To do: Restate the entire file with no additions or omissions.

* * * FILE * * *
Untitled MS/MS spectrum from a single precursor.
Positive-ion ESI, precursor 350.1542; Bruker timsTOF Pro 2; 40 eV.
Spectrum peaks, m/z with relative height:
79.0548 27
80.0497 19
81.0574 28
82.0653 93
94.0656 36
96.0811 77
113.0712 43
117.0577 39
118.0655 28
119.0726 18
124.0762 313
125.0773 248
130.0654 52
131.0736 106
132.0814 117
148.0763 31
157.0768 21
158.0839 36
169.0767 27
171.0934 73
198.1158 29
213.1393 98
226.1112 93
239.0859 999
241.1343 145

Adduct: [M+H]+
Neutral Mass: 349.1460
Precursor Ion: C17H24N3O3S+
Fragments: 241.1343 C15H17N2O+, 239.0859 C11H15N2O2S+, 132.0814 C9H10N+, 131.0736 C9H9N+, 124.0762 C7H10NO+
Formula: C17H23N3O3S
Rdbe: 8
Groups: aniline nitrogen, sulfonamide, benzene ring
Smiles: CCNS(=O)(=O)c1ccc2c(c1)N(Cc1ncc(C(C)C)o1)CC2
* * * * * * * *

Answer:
Untitled MS/MS spectrum from a single precursor.
Positive-ion ESI, precursor 350.1542; Bruker timsTOF Pro 2; 40 eV.
Spectrum peaks, m/z with relative height:
79.0548 27
80.0497 19
81.0574 28
82.0653 93
94.0656 36
96.0811 77
113.0712 43
117.0577 39
118.0655 28
119.0726 18
124.0762 313
125.0773 248
130.0654 52
131.0736 106
132.0814 117
148.0763 31
157.0768 21
158.0839 36
169.0767 27
171.0934 73
198.1158 29
213.1393 98
226.1112 93
239.0859 999
241.1343 145

Adduct: [M+H]+
Neutral Mass: 349.1460
Precursor Ion: C17H24N3O3S+
Fragments: 241.1343 C15H17N2O+, 239.0859 C11H15N2O2S+, 132.0814 C9H10N+, 131.0736 C9H9N+, 124.0762 C7H10NO+
Formula: C17H23N3O3S
Rdbe: 8
Groups: aniline nitrogen, sulfonamide, benzene ring
Smiles: CCNS(=O)(=O)c1ccc2c(c1)N(Cc1ncc(C(C)C)o1)CC2